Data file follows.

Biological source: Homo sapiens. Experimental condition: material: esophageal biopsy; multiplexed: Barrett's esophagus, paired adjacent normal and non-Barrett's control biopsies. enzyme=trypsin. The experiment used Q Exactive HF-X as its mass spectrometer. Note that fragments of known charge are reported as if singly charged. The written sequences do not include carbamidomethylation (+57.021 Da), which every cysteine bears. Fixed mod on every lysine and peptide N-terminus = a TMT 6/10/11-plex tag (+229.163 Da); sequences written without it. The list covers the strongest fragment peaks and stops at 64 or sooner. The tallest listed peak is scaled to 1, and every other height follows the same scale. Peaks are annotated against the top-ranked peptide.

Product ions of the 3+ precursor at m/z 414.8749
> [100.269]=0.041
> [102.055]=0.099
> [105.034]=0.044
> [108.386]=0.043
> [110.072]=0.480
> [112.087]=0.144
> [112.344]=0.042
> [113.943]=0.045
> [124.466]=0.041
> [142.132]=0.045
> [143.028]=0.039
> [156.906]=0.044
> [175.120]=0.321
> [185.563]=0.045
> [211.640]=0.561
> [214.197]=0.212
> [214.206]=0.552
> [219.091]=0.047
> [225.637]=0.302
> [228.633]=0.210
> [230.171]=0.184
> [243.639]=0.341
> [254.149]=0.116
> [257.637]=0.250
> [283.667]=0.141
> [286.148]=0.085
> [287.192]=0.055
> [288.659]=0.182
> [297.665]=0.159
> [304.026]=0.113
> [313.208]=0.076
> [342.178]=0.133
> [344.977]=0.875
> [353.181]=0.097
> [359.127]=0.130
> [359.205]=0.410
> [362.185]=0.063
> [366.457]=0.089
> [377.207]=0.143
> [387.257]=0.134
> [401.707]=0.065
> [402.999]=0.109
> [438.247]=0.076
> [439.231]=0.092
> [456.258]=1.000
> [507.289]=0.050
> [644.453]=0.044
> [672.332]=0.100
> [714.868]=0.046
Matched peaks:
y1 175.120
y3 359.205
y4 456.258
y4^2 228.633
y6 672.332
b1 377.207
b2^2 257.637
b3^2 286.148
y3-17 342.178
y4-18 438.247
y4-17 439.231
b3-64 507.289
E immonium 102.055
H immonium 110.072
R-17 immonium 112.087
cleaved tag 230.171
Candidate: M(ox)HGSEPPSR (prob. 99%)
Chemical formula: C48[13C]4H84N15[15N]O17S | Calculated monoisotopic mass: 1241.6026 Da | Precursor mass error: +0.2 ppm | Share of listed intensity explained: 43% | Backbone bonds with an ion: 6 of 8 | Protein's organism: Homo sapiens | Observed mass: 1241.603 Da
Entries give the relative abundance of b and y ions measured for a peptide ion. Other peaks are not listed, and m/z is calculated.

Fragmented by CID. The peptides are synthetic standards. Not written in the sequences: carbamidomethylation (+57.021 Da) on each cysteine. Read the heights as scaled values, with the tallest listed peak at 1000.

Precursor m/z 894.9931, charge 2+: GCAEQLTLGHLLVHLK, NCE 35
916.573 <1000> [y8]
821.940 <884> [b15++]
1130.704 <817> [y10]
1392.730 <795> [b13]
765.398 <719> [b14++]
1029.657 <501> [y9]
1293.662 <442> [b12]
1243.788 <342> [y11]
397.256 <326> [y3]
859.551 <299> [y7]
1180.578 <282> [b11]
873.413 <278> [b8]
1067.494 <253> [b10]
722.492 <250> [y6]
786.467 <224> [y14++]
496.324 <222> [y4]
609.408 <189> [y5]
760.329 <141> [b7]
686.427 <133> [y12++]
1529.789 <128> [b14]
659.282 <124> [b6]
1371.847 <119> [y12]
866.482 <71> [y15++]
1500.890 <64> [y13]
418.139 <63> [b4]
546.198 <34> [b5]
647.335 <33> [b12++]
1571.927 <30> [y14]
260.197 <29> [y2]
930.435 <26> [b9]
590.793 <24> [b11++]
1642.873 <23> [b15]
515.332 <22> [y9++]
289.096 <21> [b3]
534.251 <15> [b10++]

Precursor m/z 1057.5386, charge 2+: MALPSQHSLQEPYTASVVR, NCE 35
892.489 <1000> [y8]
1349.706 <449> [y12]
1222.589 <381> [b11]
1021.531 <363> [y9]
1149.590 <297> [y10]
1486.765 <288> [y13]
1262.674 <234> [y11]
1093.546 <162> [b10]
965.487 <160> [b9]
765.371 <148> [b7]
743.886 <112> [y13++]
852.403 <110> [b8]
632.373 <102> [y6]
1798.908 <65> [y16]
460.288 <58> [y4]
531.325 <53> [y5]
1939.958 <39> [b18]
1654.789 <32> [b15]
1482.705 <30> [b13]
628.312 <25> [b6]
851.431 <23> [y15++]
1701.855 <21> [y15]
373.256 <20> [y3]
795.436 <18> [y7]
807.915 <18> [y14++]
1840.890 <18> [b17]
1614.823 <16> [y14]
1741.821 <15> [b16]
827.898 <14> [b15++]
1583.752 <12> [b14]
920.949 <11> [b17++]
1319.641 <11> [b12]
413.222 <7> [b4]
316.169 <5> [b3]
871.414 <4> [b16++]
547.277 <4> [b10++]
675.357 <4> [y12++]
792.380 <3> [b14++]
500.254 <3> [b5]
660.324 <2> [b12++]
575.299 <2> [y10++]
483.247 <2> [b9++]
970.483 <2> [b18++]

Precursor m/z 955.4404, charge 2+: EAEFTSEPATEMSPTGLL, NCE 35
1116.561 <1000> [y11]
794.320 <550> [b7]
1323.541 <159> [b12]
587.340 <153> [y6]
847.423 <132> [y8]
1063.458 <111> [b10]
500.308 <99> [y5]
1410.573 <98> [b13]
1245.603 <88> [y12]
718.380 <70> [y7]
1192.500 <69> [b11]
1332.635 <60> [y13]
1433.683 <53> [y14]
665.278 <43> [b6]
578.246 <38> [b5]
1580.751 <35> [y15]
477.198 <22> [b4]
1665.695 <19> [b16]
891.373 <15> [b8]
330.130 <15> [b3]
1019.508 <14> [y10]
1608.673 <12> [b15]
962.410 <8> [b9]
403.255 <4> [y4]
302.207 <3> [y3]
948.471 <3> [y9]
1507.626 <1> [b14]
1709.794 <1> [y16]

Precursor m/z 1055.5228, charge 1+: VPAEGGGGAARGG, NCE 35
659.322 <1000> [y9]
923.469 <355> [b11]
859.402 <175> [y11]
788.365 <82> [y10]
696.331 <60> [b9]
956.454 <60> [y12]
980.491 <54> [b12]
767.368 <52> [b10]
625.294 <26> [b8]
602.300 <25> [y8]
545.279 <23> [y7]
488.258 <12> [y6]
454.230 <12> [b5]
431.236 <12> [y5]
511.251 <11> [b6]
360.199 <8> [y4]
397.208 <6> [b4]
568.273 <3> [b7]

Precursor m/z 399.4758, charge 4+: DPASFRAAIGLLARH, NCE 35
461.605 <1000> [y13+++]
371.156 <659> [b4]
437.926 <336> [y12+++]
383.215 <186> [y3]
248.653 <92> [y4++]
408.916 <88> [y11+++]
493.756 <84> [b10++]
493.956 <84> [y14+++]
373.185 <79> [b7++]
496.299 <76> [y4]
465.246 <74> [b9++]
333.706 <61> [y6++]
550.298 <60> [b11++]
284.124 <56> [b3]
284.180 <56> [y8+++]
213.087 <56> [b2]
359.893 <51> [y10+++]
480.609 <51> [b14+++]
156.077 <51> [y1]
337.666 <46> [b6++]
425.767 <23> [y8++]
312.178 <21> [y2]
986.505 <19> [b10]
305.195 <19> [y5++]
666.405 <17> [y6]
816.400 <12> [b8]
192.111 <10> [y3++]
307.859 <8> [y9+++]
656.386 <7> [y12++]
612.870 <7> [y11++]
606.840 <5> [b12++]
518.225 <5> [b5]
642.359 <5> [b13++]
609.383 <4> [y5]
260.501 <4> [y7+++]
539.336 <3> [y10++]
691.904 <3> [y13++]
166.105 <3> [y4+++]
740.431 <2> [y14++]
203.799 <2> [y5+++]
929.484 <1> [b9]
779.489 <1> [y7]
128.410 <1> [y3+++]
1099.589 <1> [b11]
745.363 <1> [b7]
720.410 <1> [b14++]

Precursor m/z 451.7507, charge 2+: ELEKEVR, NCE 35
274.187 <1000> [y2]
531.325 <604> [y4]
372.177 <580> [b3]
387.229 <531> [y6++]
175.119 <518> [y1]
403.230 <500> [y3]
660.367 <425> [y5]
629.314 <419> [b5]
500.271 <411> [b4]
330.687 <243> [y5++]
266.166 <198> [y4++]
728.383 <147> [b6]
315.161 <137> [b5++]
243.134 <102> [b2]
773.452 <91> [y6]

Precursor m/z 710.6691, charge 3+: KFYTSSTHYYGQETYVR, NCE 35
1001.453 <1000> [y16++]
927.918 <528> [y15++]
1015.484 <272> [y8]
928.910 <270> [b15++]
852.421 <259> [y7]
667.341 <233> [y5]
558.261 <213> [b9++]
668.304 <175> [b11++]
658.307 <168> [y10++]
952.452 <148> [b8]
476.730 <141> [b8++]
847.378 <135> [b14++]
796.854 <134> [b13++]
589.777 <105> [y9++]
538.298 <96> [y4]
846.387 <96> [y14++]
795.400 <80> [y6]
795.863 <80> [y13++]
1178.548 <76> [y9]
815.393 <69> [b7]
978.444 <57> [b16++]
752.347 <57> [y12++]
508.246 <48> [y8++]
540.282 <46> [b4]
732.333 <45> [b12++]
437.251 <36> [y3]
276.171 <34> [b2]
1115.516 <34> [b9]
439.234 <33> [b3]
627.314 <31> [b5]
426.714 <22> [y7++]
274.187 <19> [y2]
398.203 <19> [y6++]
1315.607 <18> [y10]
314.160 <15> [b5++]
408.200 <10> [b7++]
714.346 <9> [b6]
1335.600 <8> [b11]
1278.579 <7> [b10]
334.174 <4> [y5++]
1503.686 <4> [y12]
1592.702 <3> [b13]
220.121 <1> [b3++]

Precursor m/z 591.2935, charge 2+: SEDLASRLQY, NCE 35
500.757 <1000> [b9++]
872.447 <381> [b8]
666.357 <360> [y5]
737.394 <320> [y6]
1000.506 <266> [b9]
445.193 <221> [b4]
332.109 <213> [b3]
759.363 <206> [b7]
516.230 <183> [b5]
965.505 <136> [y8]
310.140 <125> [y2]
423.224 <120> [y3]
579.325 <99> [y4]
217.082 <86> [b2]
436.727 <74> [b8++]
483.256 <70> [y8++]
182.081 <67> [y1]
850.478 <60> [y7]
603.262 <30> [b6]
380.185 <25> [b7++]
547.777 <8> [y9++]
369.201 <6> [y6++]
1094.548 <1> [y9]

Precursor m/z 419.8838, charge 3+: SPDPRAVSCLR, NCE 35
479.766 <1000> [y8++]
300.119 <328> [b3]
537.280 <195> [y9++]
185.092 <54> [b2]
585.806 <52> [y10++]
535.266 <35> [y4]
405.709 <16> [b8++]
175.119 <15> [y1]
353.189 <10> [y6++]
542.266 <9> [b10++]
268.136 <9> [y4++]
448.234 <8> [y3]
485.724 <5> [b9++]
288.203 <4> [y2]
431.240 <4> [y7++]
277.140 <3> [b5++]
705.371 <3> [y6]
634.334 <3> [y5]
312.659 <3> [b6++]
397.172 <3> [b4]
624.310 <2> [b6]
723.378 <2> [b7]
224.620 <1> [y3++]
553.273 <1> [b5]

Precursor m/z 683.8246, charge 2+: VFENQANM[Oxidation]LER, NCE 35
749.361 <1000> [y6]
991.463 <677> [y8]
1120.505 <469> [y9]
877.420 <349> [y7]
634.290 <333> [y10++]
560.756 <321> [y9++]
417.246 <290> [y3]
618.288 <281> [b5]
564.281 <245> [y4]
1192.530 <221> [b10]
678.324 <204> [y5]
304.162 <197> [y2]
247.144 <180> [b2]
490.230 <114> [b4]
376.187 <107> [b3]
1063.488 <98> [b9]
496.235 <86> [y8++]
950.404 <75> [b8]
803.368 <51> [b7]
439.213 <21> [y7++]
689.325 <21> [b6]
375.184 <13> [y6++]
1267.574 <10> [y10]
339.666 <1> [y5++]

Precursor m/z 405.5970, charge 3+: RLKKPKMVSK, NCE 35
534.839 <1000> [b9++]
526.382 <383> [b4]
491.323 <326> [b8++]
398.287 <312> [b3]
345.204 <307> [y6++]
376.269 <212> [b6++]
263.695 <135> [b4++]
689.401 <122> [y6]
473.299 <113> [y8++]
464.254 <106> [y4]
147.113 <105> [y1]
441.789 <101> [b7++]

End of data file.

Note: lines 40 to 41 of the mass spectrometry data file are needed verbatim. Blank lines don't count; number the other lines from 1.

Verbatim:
> [366.457]=0.089
> [377.207]=0.143